Chinese Plants: Chen Yi and EBay

Submitted by Weintraub on Thu, 12/01/2011 - 19:50

Anyone buy plants from either of these places?

I'm particularly interested in some of the unusual geophytes.

- Barbara Weintraub


Submitted by BalistrieriCarlo on Fri, 12/02/2011 - 06:11


I have not, but if you search the archives, I'm sure you'll come up with lots of discussions of Chen Yi.

Submitted by Mark McD on Fri, 12/02/2011 - 12:03

Yes, lots of debate over the years on the whole Chen Yi thing, centered around two points, one is the belief most of what is sold is wild collected material, and second is that most material is misidentified.  11 years ago I placed a small order for Alliums and a couple Fritillarias.  Of those that survived, all were misnamed except for one Frit.  The only thing you can depend on, the plants are indeed from China, so if you're up to a gamble and willing to research the Flora of China keys, and not bothered by the wild-collected-plant possibility, and more excited about obtaining something new and exciting (whetever it may be), then Chen Yi is there.  I have not ordered from Chen Yi since then, preferring instead to obtain seed or use other plant sources.

Don't know anything about the eBay resource, other than the fact I'm suspicious when I see so many orchids for sale, pretty good chance they're collected.  Also, I've read of many complaints on the Pacific Bulb Society maillist about being swindled by non-delivery of eBay purchased items, with little recourse to address the matter.

Submitted by RickR on Fri, 12/02/2011 - 15:37

I had ordered from Chen Yi  years ago, mostly lilium bulbs.  I piggy backed on someone else's order, who had already done the necessary rigamarole needed for the foreign order. Usually misidentified or identified only as "species", items were ridiculously cheap back then, but have doubled in price now.  Communication was always lagging, and sometimes practically non-existent.  I echo Mark's sentiments, too.

Submitted by Mark McD on Fri, 12/02/2011 - 15:47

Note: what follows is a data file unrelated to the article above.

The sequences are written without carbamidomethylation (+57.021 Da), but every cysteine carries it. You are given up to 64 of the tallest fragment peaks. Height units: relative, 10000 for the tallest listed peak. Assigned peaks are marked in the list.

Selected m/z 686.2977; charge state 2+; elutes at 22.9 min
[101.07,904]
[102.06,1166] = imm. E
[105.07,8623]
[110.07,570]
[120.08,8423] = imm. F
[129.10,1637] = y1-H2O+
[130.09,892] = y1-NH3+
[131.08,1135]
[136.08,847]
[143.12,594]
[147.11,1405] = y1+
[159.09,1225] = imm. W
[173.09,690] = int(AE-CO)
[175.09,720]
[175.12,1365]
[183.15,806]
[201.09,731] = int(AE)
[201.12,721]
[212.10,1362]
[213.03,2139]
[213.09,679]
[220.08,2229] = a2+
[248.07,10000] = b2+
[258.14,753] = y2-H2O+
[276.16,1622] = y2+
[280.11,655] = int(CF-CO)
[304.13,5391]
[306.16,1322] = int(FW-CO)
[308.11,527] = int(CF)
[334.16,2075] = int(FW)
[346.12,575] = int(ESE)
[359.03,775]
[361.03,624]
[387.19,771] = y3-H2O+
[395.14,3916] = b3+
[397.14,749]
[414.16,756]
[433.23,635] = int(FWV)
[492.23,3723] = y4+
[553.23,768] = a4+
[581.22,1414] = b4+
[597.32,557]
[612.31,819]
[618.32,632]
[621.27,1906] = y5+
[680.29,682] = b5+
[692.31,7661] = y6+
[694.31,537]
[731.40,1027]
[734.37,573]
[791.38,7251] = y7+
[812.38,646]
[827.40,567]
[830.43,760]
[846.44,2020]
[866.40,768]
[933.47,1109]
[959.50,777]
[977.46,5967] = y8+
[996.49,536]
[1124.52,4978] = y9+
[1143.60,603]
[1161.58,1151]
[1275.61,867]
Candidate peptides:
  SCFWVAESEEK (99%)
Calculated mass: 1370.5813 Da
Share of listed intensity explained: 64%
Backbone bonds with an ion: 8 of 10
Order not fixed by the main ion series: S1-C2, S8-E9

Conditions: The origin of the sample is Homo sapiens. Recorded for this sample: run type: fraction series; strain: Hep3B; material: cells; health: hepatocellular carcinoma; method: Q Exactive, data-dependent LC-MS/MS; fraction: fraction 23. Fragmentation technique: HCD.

My order was "piggy-backed" onto someone else's order as well, so I'm not familiar with the logistics of actually placing a foreign order.  Seems there are a lot of "Plant sp. ex Chen Yi" out there.

Submitted by Weintraub on Sat, 12/03/2011 - 11:15

Here's what I'm considering buying from Chen Yi:

Order # Genus species
I-03         Iris         bulleyana
I-02         Iris         chrysographes
I-08         Iris         sichuanensis
I-30         Iris         milesii
I-13         Iris         sp. (4)
I-31         Iris         ruthenica var. nana
I-18         Iris         kemaoensis
S-157         Tulipa iliensis
A-180  Allium songpanicum
A-192         Allium pallasii
L-29         Lilium amoenum
L-05         Lilium nanum
L-99         Lilium nepalense var. birmanicum
L-49         Lilium nepalense
L-104  Lilium bakerianum var. (pink)
F-10         Fritillaria cirrhosa var. przewalskii
F-23         Fritillaria wallujewii

Comments? Experience with listed taxa? ??? I'm tempted to get only one of each bulb, except for the small ones where I'd buy 2-3. I'm mostly interested in whether they will make seed if I have only one.

Thanks for your help!

- Barbara Weintraub
Santa Fe, New Mexico
zone 5b

Submitted by Mark McD on Sat, 12/03/2011 - 11:38

Just be aware that the small photo links in the Chen Yi Nursery web page might bear no resemblance with what gets sent out.  In at least one example that I know about (someone on SRGC Forum), not only the plant species wrong, it was also the wrong genus :P.  I had ordered A. songpanicum, it was not (I believe it ended up being A. prattii).  Just looking through the photo links for Allium, almost half of them are incorrectly identified to begin with, if indeed the photos even correlate to what is shipped.

Some items on the list are readily available from seed exchanges, such as Iris bulleyana and chrysographes, so you could save money by checking to see what species are commonplace in the seedexes.

Important:  if you do order and end up successfully growing some Chen Yi plants, each one should be checked carefully against the same species in Flora of China to make sure the ID is correct before disseminating seed or plants.

I've always been interested in some of the Lloydia species from China, but the one time I did get plants from Chen Yi the bulbs were rotted upon receipt.

Submitted by RickR on Sat, 12/03/2011 - 22:51

Most Lilium species are self infertile.
I had ordered L-49 Lilium nepalense.  But it was not.  Most closely, it was an all yellow form of L. primulinum.  Another clue: it is completely hardy in zone 4a.


I also received Iris sichuanensis.  This is it, below.  I never tried to key it out (can't explain that), but it is very close to I. tectorum and what seems to masquerade a lot as I milesii in the U.S.  Don't bother buying it.  I can send you a piece in the spring if you remind me in late April.


It took four years for this iris to bloom from a substantial rhizome! :(  Iris tectorum will bloom the second season from seed.  SIGNA (Species Iris Group of North America and now under AIS - American Iris Society) is a good source for irid species seed, and NARGS usually has a fair amount too.